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Journal ArticleDOI

Métrica y sátira

TL;DR: The caracter miscelaneo y variable de la satira difi culta the identifi cacion of unas formas metricas satiricas as mentioned in this paper. But, as shown in Figueiredo et al.
Abstract: El caracter miscelaneo y variable de la satira difi culta la identifi cacion de unas formas metricas satiricas. Con todo, en la teoria clasicista espanola se ha observado el uso frecuente de tercetos, redondillas y verso suelto en composiciones satiricas. Una manera de abordar el problema es enfocarlo por el lado del estilo burlesco y entonces si se pueden identifi car rasgos metricos que conforman una metrica jocosa. El fi nal de verso, por ejemplo, es un lugar privilegiado de manifestacion de estos rasgos: rima jocosa, encabalgamientos atrevidos, ecos… Algunas formas poematicas, como el soneto con estrambote o el ovillejo, tambien formarian parte de la metrica jocosa.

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Journal ArticleDOI
TL;DR: A comprehensive reference book to all fields of ancient Greek and Roman civilization up to the death of Constantine is presented in this article, with a focus on the life cycle of the Roman Empire.
Abstract: A comprehensive reference book to all fields of ancient Greek and Roman civilization up to the death of Constantine.

58 citations

Journal ArticleDOI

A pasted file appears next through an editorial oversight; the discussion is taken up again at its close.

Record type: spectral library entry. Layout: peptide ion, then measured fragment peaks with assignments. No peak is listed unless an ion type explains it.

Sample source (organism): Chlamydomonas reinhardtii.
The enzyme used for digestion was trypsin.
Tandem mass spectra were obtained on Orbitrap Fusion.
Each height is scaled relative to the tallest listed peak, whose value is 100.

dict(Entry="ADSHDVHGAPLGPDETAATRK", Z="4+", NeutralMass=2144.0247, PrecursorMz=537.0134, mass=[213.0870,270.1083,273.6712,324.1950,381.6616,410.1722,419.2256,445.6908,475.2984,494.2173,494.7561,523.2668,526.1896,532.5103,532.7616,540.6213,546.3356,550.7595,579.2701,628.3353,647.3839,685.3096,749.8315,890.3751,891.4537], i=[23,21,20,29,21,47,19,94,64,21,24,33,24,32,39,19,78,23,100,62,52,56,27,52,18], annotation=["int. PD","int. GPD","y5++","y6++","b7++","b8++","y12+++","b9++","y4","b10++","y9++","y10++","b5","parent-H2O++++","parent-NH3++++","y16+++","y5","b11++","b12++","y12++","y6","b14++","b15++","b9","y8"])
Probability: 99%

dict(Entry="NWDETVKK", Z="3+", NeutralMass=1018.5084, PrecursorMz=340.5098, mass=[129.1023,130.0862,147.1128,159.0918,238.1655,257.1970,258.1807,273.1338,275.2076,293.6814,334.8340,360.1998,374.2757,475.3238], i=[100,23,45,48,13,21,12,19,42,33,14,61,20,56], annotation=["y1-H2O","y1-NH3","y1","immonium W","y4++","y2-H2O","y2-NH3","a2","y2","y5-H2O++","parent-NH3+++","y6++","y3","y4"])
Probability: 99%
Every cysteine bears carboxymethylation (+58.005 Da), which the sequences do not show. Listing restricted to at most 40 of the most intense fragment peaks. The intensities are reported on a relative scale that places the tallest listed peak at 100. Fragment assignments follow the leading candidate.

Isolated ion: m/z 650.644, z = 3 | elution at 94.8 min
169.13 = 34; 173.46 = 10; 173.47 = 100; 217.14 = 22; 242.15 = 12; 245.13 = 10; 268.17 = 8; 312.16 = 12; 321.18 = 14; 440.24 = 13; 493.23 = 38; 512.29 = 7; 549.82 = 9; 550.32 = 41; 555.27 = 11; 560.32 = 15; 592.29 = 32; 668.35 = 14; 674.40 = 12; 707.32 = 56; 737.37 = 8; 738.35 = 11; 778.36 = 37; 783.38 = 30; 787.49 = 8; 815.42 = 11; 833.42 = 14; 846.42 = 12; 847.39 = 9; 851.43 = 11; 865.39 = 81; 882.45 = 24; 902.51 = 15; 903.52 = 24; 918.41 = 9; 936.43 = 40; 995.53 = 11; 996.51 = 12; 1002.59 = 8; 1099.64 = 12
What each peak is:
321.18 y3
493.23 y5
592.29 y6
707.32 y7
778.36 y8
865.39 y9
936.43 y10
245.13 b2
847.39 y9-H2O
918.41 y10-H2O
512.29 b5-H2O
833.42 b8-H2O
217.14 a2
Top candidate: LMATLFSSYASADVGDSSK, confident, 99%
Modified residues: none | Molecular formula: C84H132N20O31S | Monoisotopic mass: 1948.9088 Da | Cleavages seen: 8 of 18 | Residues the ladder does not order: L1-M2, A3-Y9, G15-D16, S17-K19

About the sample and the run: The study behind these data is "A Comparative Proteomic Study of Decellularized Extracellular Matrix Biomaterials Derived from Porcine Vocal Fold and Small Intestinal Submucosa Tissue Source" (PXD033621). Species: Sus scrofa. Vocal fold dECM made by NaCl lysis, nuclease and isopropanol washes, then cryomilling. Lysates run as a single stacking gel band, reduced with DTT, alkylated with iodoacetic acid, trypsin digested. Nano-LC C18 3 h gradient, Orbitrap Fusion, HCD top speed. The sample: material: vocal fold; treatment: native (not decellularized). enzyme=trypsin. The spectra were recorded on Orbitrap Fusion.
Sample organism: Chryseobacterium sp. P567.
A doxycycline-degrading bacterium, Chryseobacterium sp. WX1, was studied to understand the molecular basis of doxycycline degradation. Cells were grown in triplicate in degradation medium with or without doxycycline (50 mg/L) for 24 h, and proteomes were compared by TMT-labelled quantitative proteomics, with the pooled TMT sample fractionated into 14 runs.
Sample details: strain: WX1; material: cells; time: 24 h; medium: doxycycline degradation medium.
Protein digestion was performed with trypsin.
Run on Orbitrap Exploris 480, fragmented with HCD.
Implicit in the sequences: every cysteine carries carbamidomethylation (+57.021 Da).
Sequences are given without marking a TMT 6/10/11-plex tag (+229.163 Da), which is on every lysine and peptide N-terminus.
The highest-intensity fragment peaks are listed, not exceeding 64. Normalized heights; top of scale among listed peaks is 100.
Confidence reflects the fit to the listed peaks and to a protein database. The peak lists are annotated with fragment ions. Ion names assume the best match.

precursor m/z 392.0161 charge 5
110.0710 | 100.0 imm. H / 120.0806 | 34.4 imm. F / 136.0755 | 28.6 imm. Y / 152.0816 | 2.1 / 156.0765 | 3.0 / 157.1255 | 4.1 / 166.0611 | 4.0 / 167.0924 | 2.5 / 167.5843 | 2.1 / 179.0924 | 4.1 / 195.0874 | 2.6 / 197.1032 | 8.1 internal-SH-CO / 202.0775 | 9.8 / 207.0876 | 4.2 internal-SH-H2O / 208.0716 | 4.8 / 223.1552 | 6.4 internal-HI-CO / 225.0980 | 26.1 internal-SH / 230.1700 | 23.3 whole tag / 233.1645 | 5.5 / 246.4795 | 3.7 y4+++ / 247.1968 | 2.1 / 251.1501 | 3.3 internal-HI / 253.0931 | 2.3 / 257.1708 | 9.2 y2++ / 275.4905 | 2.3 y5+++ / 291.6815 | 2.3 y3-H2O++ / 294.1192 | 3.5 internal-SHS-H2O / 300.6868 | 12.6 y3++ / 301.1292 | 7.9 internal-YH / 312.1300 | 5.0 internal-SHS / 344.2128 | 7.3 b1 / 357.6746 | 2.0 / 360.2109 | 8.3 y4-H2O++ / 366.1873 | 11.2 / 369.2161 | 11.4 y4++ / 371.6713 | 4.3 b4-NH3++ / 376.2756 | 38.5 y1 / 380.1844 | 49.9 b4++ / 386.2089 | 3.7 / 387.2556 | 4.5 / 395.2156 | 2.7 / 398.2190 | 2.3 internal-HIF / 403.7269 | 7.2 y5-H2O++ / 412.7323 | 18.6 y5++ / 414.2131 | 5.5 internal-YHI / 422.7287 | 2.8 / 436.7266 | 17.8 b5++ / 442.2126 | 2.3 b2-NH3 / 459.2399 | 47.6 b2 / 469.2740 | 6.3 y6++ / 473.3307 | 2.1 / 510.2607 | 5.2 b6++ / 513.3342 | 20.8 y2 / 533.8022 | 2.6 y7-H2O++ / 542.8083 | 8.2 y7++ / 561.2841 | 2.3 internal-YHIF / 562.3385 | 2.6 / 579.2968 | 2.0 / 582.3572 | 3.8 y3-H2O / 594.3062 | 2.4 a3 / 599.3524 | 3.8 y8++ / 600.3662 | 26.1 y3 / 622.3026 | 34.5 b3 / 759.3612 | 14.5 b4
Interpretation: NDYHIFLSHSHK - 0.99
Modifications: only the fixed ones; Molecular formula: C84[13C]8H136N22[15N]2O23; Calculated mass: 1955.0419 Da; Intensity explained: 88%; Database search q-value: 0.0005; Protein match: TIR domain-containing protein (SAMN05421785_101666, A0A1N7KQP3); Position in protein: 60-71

01 Mar 1992-Mln
TL;DR: Martin this article identifies Cervantes's pivotal role within the history of the European burlesque sonnet, whose unique aesthetic conventions lead her to a new definition of Renaissance literary humor as the self-conscious expression of human folly.
Abstract: Until now the great renown of Cervantes as a prose humorist has eclipsed his skill as a humorous poet. \"Cervantes and the Burlesque Sonnet\" amply illustrates the comic genius of Cervantes the poet, and at the same time establishes criteria by which comic poetry can be analyzed and evaluated. Adrienne Martin identifies Cervantes's pivotal role within the history of the European burlesque sonnet, whose unique aesthetic conventions lead her to a new definition of Renaissance literary humor as the self-conscious expression of human folly. In \"Don Quixote,\" and in the \"Don Quixote\" sonnets, Cervantes not only adopts and refines this notion of madness but also transforms the burlesque sonnet tradition inherited from Italy and from his predecessors in Spain by intermingling several different comic currents. Cervantes uses humor to point out our complex, paradoxical, quintessentially human nature and brings renewed vigor, critical and intellectual depth, different concerns, and an original tone to the burlesque. He frees comic poetry from its traditional marginal status and facilitates the subsequent explosion of burlesque and satire seen in Spain's baroque poets. Excellent translations of more than sixty Italian and Spanish sonnets enhance Martin's fine analysis.\

22 citations

Book
01 Jan 1983

10 citations